Family reunification: Middle East countries' new bid new retain foreign talent

  • expat family in Dubai
Published on 2023-03-17 at 13:00 by Asaël Häzaq
The first months of the Covid pandemic raised much concern regarding global mobility. Yet, it survived and has even been reinforced. Countries affected by unparallel labor force shortages are fighting to attract foreign talent. The competition for attractiveness stretches from Japan to the UK, including Australia, Germany, Canada, and many other countries. Middle East countries are playing the family card to attract and retain foreign talent. Let's have a closer look at these measures.

Oman eases its family reunification policy

It is a win-win strategy for the Royal Oman Police (ROP). Recently, the ROP drastically reduced the basic minimum salary requirement for expats asking for a family visa. Today, foreigners applying for a family reunification visa must earn at least 390 dollars per month. This amount is half the previous wage requirement. Of course, foreign applicants (sponsors) must be able to meet their family's needs. According to the ROP, this measure aims to improve Oman's economic condition. The calculation is simple: simplifying the process for family visas will encourage more foreign talents to apply. Detangling the conditions of family reunification makes the country more attractive and more welcoming for foreign talents, including those who were not interested in settling in Oman at first.

In February 2023, the country was home to more than 4.9 million residents, of which 22% were expats. In competition with the United Arab Emirates, Qatar and Saudi Arabia, Oman wants to reinforce its position in the Middle East and internationally. The first resolution associating minimum salary and family visa application was taken in 2011.

The country continues to smooth out its procedures, looking forward to attracting even more foreign talent and boost its economy.

Will family reunification help attract more foreign talents?

A proper job and salary are not always enough to sustainably retain foreign talents. Life is not only about work, and family occupies an important place in life projects. Thus, by facilitating family reunification, these countries raise their scores in attracting expats. Middle East countries got the tactic and are willing to welcome families of high-potential individuals.

In the United Arab Emirates, expats wishing to bring their family along must earn at least 4,000 AED, or 1,090 USD. Besides, family members must have a medical certificate proving that are “medically apt” for immigration in the United Arab Emirates. The certificate should then be approved by the Emirates' authorities.

The family visa in the Emirates costs approximately 1,300 USD. The fees are much lower in Saudi Arabia (around 2,000 Saudi riyals for a permanent family visa, which is a little more than 530 dollars). However, government employees are exempt from these fees. Expat applicants need to earn at least 3,500 Saudi riyals monthly, which is about 930 dollars. The application for a permanent visa is accessible to 200 specific professions: businesspeople, account managers, accountants, financial auditors, bank managers and administrative officers, agriculture specialists, air traffic control specialists, chemists, film and theatre directors, lawyers, and doctors, among others.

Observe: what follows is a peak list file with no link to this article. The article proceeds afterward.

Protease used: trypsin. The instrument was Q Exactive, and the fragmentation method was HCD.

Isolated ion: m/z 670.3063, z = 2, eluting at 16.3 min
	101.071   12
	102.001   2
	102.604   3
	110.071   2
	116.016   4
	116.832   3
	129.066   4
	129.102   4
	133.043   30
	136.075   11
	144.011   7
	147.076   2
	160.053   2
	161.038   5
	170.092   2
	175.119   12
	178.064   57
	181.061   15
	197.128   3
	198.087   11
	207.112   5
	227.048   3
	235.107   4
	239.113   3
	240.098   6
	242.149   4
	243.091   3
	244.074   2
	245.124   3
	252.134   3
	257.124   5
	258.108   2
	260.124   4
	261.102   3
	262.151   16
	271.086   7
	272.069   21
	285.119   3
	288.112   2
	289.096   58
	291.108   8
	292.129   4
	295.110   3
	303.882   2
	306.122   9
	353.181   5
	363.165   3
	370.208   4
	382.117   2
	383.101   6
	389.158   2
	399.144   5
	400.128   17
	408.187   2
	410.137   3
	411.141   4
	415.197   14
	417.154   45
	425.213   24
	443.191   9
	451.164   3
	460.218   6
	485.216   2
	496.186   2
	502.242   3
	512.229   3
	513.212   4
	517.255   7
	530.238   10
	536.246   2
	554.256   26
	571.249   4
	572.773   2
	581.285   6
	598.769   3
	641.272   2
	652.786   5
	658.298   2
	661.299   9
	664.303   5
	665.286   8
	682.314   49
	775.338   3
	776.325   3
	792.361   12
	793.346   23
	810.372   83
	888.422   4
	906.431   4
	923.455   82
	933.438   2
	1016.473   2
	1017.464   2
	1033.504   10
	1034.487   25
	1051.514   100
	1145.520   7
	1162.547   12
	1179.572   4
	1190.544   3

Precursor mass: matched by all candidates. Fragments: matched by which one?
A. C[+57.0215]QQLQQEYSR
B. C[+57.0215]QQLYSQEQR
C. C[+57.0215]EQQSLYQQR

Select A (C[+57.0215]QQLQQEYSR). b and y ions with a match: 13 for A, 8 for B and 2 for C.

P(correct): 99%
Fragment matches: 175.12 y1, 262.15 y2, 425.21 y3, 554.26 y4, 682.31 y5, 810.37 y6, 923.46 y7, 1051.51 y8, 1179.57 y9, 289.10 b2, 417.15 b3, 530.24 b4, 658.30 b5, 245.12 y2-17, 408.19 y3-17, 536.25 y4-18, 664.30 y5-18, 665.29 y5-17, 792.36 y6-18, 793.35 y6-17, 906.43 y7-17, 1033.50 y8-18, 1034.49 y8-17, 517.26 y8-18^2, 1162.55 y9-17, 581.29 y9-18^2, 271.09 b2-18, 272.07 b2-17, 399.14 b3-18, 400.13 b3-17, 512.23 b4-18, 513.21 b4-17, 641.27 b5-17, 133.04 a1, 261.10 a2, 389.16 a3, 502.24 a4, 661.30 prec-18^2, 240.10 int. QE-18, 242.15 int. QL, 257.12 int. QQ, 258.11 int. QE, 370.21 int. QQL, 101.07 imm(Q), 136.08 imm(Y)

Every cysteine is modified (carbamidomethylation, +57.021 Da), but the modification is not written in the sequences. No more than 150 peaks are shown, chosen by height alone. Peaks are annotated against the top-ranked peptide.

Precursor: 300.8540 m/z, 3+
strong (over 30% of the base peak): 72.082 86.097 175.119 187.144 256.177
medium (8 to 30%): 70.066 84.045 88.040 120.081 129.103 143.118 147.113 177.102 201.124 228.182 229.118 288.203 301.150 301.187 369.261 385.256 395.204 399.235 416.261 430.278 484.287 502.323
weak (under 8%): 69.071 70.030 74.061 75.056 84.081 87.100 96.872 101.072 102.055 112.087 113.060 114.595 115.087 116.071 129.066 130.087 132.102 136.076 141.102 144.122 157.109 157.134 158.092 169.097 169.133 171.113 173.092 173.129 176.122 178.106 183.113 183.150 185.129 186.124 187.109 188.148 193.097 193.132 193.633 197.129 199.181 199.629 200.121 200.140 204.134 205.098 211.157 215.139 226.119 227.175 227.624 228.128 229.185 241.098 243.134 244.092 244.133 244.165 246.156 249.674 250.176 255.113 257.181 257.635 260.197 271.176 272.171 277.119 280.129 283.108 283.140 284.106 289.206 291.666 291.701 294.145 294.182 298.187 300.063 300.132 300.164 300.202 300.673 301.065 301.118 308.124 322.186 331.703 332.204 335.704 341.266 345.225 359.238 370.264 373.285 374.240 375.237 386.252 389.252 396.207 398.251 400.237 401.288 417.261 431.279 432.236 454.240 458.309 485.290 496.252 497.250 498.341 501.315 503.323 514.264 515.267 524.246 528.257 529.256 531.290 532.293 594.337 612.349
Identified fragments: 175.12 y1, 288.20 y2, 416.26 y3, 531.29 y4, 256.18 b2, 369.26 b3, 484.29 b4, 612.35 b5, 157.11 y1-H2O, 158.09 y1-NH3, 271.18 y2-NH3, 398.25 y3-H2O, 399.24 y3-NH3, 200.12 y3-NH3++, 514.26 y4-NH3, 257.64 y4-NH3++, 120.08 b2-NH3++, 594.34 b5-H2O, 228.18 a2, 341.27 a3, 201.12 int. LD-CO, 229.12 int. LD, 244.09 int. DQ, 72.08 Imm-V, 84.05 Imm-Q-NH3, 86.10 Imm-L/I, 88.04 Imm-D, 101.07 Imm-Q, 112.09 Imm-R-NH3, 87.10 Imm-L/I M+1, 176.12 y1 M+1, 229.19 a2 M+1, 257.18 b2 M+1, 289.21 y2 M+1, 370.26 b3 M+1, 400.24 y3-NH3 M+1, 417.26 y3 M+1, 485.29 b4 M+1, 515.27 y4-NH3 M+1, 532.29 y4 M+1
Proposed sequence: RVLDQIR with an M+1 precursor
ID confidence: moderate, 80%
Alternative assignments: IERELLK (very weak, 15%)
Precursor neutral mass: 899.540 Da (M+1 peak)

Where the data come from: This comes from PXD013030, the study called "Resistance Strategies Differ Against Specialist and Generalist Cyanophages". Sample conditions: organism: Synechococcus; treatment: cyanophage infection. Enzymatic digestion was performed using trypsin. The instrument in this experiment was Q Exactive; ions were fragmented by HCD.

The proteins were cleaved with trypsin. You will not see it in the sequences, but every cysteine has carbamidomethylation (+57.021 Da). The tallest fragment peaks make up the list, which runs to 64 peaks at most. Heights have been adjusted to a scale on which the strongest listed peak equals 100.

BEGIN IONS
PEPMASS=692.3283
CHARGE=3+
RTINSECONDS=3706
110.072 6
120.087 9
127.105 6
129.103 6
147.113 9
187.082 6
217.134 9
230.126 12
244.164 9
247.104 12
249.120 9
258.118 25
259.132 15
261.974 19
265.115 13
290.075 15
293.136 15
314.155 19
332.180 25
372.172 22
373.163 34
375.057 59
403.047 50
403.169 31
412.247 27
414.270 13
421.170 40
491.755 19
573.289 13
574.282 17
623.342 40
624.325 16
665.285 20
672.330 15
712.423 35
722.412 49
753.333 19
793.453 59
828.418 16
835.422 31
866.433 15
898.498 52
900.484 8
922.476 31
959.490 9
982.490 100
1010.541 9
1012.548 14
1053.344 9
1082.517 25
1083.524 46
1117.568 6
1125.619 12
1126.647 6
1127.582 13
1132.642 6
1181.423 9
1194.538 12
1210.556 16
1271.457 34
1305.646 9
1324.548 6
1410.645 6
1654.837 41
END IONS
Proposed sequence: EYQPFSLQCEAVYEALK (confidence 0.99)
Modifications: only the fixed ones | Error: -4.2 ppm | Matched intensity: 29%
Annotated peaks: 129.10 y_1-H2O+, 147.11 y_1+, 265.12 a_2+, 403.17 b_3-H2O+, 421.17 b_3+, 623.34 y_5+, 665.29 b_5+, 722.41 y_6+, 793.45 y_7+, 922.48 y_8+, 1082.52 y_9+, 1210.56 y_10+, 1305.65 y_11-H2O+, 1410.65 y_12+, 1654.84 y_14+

Qatar also introduced a family residence visa, which is more expensive than in Saudi Arabia or the United Arab Emirates. Since February, sponsors must earn at least 15 000 Qatar riyals (around 4,100 USD) compared to 10 000 Qatar riyals previously (approximately 2,700 USD). As in Saudi Arabia, this family residence visa is available to specialized and/or skilled professionals. Drivers, delivery persons, technicians, housekeepers, and other poorly qualified professions are not eligible to apply for this visa. 

A race to attract foreign workers 

Bahrain, Oman, Qatar, Saudi Arabia, United Arab Emirates, Israel, and even Kuwait are some of the many Middle East competing to hire foreign talents. 

Thanks to its geographic location, the United Arab Emirates (UAE) is one of the most favorable countries for foreign direct investment (FDI). The dazzling rise of Ras Al Khamai (RAK) and its economic zone, “RAKEZ”, one of the UAE's top investment zones, is the result of foreign investment. RAKEZ influences every sector, including health, transport, energy, food, automobile, etc., and attracts a large number of foreign talents. In 2021, FDI (Foreign Direct Investment) generated more than 20 billion dollars for this Emirate. 

Saudi Arabia follows suit. In 2022, public and private companies generated not less than 22 billion in foreign investments, as opposed to not more than 2 billion in 2021. Saudi Arabia is shifting its course to become a strategic investment pole, too, and to strengthen its influence. Many Middle East economies are adopting similar strategies.

But at the same time, workforce nationalization is maintained. Kuwait is a typical illustration, with the Kuwaitization drive to recruit more of its citizens. In 2020, the country announced its intention to scale down the foreign population by half. Other Middle East countries also have similar policies: Omanization, Saudization, or Qatarization.

But if Middle East's economies invest in family reunification, it is only to target qualified expats, which explains the specific salaries and/or professions' conditions. Obviously, yes to international talents and investors, among other wealthy expats.